Does the U.S. Chamber Speak for Big Business?Jane Sasseen
There aren't many who would willingly take on Apple (AAPL) icon Steve Jobs—and lecture him on technology. But Thomas J. Donohue, the combative head of the U.S. Chamber of Commerce, isn't one to step away from a fight.
So on Oct. 6, a day after Apple became the fifth—and most prominent—company to resign or reduce its role at the Chamber because of its aggressive opposition to climate change legislation, Donohue fired back. "It is unfortunate that your company didn't take the time to understand the Chamber's position on climate and forfeited the opportunity to advance a 21st century approach," he wrote to Jobs. He stressed the Chamber's belief that business can spur much of the technology to reduce greenhouse gases, much as the private sector has "developed the innovations that we now take for granted, from the personal computer to the medicines that keep us healthy."
Donohue is renowned for his bulldog style. Now he and his colleagues find themselves embroiled in a fight over climate change that raises questions about how broadly they speak for business—and whether the Chamber, allied with the Republican Party for the last decade, can retain its influence in a heavily Democratic Washington.
$100 Million War Chest The Chamber has moved sharply to oppose much of the legislation and many of the regulations and policies streaming out of the Obama Administration and the Democratic Congress on health care, labor issues, and finance. In a move some see as little short of a declaration of war on the White House, Donohue has been crisscrossing the country to raise $100 million to launch the "Campaign for Free Enterprise." It is intended to promote open markets and fight a rise in regulations and tax hikes that he argues will undermine job creation and the economy. "We are certainly not alone," says Donohue, adding that the Chamber's controversial policy choices reflect his members' views: "This is not me.…This is not my staff. We are delivering on the issues that concern the business community."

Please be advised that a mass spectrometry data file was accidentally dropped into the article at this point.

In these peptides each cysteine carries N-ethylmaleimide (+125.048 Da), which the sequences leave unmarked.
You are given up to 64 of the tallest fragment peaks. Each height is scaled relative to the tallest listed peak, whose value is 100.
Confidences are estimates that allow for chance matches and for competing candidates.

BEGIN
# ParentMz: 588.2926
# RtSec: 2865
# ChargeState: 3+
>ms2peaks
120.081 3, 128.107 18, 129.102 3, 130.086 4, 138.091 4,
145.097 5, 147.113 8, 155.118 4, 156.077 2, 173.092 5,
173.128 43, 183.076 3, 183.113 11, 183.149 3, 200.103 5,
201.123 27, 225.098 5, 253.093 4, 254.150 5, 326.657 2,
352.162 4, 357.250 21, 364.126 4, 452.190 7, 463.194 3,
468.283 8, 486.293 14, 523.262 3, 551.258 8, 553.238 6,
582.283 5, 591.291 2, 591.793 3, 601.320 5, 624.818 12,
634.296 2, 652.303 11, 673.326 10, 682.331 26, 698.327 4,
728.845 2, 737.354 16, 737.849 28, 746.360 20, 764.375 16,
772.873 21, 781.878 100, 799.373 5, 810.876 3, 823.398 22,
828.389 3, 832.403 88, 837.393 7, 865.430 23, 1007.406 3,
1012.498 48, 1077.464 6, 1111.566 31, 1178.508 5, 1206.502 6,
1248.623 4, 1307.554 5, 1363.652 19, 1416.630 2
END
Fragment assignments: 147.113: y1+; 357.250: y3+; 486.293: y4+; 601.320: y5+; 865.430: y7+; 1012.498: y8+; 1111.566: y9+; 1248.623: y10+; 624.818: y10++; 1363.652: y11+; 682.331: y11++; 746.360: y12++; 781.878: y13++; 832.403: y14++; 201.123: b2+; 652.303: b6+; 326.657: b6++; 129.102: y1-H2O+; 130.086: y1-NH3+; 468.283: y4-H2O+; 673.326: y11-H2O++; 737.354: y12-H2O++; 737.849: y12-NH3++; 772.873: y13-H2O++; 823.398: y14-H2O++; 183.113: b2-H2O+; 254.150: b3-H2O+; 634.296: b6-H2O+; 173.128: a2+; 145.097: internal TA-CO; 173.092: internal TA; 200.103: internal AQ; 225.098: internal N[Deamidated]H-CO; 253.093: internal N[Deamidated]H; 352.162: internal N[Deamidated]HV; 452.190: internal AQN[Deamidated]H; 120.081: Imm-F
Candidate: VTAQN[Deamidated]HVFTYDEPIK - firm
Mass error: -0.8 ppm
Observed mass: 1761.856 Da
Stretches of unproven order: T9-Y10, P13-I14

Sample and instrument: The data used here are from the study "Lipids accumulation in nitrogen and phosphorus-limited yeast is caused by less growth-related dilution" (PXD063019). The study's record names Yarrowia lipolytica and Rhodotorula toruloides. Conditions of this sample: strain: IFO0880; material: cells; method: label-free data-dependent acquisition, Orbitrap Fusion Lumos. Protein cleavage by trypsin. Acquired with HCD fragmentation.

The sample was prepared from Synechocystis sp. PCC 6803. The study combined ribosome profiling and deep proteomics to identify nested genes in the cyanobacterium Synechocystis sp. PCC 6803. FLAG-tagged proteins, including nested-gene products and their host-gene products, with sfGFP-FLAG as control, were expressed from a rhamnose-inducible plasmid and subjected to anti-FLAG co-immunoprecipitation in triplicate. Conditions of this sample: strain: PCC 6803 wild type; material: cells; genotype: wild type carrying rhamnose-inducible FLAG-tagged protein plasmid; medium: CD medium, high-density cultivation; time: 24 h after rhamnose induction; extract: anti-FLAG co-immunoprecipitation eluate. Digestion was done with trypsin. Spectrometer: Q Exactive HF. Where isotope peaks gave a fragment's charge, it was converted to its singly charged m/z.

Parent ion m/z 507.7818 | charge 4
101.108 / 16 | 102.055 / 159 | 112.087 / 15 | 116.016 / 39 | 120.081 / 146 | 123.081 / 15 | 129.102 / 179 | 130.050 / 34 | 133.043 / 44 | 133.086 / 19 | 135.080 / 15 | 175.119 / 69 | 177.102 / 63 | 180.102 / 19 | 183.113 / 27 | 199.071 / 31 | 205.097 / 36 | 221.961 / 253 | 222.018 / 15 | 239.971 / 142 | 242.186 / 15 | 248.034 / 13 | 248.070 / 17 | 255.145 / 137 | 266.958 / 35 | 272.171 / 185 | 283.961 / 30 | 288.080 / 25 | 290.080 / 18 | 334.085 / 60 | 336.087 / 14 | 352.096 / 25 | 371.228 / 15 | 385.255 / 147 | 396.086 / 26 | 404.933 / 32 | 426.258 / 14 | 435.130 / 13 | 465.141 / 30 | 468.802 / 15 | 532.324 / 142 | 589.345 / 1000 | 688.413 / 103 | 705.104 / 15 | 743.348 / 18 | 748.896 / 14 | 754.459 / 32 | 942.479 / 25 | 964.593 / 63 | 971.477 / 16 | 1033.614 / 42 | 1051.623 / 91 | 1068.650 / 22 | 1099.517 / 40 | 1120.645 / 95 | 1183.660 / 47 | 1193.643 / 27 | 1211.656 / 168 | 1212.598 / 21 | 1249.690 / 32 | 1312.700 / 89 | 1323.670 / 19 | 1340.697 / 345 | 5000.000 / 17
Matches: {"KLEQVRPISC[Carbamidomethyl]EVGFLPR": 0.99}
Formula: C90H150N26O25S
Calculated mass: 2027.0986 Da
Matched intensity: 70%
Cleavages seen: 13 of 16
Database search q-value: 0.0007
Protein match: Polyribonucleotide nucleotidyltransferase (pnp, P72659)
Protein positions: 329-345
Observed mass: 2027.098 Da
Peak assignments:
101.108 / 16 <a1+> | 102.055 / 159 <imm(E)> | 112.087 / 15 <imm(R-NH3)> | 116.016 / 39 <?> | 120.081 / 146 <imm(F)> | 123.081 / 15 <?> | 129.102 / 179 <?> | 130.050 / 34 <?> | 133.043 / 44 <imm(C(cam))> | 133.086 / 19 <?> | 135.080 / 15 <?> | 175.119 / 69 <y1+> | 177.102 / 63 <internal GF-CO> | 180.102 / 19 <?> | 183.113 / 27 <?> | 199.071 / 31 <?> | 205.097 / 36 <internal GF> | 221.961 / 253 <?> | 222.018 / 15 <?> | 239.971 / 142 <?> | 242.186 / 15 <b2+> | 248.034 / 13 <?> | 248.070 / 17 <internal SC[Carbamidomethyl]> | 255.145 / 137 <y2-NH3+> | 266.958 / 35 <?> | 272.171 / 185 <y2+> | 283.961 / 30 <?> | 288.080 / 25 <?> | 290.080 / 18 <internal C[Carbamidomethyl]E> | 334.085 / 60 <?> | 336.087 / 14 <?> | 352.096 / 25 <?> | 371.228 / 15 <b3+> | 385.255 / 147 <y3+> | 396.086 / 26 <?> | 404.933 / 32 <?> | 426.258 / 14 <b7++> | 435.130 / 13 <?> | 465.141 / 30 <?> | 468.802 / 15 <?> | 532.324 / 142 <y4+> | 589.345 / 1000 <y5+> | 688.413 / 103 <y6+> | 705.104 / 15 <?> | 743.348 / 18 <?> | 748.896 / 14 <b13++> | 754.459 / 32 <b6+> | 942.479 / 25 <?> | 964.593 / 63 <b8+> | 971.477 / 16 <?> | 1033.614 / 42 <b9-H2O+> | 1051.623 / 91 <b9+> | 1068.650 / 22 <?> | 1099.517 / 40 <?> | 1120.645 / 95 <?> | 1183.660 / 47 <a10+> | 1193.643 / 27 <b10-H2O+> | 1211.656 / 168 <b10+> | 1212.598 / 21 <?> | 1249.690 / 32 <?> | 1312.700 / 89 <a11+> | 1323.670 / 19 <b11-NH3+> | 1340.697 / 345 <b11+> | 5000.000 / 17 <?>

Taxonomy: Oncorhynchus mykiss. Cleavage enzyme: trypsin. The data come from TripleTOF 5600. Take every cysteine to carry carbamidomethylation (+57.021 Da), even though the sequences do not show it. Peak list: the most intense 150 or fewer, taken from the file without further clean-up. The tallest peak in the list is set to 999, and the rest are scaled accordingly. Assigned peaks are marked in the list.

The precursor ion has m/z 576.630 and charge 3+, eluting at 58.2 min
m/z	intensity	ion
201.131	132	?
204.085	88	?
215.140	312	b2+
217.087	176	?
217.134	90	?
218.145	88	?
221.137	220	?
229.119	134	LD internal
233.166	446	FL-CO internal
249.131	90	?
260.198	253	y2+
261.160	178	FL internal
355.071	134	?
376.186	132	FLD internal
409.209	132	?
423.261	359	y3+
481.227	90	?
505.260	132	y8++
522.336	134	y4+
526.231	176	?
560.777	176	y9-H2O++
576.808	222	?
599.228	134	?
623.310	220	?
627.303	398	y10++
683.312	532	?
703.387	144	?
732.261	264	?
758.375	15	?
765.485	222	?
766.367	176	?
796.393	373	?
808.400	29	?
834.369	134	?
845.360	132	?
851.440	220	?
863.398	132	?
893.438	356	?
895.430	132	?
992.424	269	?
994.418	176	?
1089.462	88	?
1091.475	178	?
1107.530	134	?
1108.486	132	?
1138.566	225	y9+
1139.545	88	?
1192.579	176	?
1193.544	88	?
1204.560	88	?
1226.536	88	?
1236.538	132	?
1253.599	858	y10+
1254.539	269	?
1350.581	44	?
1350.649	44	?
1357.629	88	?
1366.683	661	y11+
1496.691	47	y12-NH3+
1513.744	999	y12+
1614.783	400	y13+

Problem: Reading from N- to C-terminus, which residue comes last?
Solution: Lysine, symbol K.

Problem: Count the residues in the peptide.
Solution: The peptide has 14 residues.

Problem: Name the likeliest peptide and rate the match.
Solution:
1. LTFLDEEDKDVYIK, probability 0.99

Many well-placed Democrats believe that hard-nosed attitude is starting to cost the Chamber credibility—on energy and beyond. "The more they get out in opposition on core issues to the Democrats, the more they will continue to alienate them," says a top aide to a key Democrat in the Senate. "The Chamber's best shot is to influence moderate Democrats, but the more unrealistic they get, the more they will leave the moderates wondering why they should work with them." As proof of the Chamber's flawed approach, Democrats point to its recent leading role in what many saw as an over-the-top attack on the Administration's plans for an agency to protect consumers from predatory lenders. Even moderate Democrats who are often supportive of the Chamber took note. "It's unfortunate that some business groups are allowing misleading information to confuse the debate," says one influential representative in financial matters, referring to claims by the Chamber and others that many small businesses would be covered by the proposal. "We should be debating the real issues."
The Administration, meanwhile, is going out of its way to foster ties with CEOs and business leaders on its own, rather than rely on the Chamber. "I'd rather talk to [Cisco (CSCO) boss] John Chambers than to the Chamber," says Valerie Jarrett, the Presidential adviser responsible for outreach to the business community. "I don't stop listening to the Chamber, but [the resignations] do make me question whether they have the pulse of their membership." Adds Hilary Rosen, managing partner of the D.C. office of communications strategy firm Brunswick Group and a White House confidant: "Most business leaders we speak to are looking for solutions. The Chamber's posture has become a barrier."